Monday, March 22, 2010

Everything Bad is Good For You

by Steven Johnson

I read this book on the recommendation of Stephanie at Stark Raving Bibliophile ( you can read her review here). I actually read this book almost a year ago and have recommened it to so many people (our 2009 Salutitorian quoted it in his speech!) I can't believe I have not reviewed it yet.

The premise of the book is that TV, video games and movies of current pop culture are not as bad for us as some people make them out to be. Johnson argues that pop culture grows more sophisticated each year and congnitively challenges our brains, ultimately making us smarter.

"Popular culture has been growing increasingly complex over the past few decades, exercising our minds in new and powerful ways."

Video Games -
The video games of today are much more difficult that in years past -- Pong, Pacman, Space Invaders - all these were reflex games - mash the buttons and something happens. There were no complicated tricks, tips or cheats necessary. Contrast that with Grand Theft Auto, EverQuest and Ultima that require a 200 page guidebook just to be successful, not to mention the hours of trial and error needed to figure out how to advance. Also, newer games force participants to make, build or maintain something. Civilization, Zoo Tycoon and all the Sims games revolve around the building and responsible upkeep of either a civiliation, city or amusement park with animals. The problem solving skills and creativity required rival anything teachers can create in a classroom, not to mention the variety of decision-making skills required.

"No other pop cultural form directly engages the brain's decision making apparatus in the same way"

Even television has gotten smarter. Beginning with Hill Street Blues in 1981 - television shows introduce more characters, multiple plot lines and references to current and historical events. West Wing, Lost, Seinfeld, ER, the Sopranos, even the Simpsons stretch our thinking much more than Dragnet, Mary Tyler Moore or Three's Company ever did. In order to understand and "get" all the references in current television shows, the viewer must process hidden clues, make inferences, plot line leaps, current events, historical figures, past episodes and literary references. Call me crazy, but these are the same strategies my high school AP English teacher taught me to use when trying to read "real" literature.

Film -
Like television shows, films have gotten more complex, forcing viewers to think in order to follow and understand the plot lines. Johnson compares Star Wars and The Lord of the Rings. Lord of the Rings has 3 times as many characters with signficant plot lines than Star Wars. It requires the viewer, on the fly, to follow many more narrative threads and background information. The biggest change is among children's films. Compare Bambi and Finding Nemo and you will see Nemo requires children to keep up with over 20 characters and their plot lines in several locations.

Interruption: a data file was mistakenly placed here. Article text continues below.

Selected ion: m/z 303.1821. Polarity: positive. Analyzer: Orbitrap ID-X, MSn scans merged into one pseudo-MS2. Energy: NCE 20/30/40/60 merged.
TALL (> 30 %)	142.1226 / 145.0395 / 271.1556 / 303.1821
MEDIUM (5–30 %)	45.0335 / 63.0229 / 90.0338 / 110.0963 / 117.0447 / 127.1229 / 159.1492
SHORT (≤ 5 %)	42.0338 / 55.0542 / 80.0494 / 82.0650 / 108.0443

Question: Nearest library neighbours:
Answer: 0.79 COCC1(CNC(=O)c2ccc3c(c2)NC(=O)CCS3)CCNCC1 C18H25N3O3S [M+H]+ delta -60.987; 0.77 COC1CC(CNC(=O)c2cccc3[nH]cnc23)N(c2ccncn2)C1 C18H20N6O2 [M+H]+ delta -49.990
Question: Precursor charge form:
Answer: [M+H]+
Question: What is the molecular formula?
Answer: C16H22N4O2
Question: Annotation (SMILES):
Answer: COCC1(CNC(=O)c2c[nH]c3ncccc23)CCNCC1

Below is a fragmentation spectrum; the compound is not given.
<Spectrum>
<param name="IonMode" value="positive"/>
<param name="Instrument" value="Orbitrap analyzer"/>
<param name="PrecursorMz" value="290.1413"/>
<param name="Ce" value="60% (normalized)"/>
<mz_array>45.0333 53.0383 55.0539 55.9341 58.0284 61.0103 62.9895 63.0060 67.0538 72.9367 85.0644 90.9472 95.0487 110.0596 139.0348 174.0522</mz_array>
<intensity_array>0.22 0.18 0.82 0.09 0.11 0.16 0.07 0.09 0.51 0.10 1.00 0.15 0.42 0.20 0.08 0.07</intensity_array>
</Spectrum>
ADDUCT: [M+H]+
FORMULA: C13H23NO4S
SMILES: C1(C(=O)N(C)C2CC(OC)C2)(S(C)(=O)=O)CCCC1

"Where the child's mind is concerned, each viewing is training him or her to hold those multiple threads in consciousness, a kind of mental calisthenics."

A new genre of film has developed-- the mind-bender, a film designed specifically to disorient the viewer, mess with their heads. Think Pulp Fiction, The Usual Suspects, The Matrix and Magnolia. Each of these films mentally challenges the viewer in some way.

Does this mean all pop culture is good for us? NO -- there is still plenty of mind-numbing junk out there. There is still the question of violence, sex and morality in general. There is still the question of how much TV, movies and video games is too much. What Everything Bad is Good For You is trying to point out is that pop culture can (and is) making us smarter than it has in the past.

"The first test screening of the Hill Street Blues pilot in May 1980 brought complaints from the viewers that the show was too complicated... Fast forward 20 years... audiences happily embrace that complexity."

Is this just a way of making us feel better about letting our kids watch TV and play video games for hours? I don't think so. My son is a much better basketball player after playing NCAA Hoops on XBox 360. He understands the game and what is allowed and what is not. I believe most of what he learned he could not learn by playing in the driveway. Watching both my kids discuss the open-ended ending to a movie and discussing the various ways the plot could have ended proves to me that they are interacting more with a children's movie that we did at their age. I think Johnson is on to something and everything bad just might be good for us (in moderation).

Rating - A


  1. Those last two words of your post are the key: in moderation. Everything in moderation is good. Even chocolate! :)

  2. Great post! I have also noticed that we learn a lot about the skills that are used in "literary criticism" through T.V. and movies. I think so much of this is new to us, and we grew up having our parents warn us -- while we were glued to The Flintstones and The Brady Bunch -- that T.V. was rotting our brains. Adopting new ways of thinking is hard!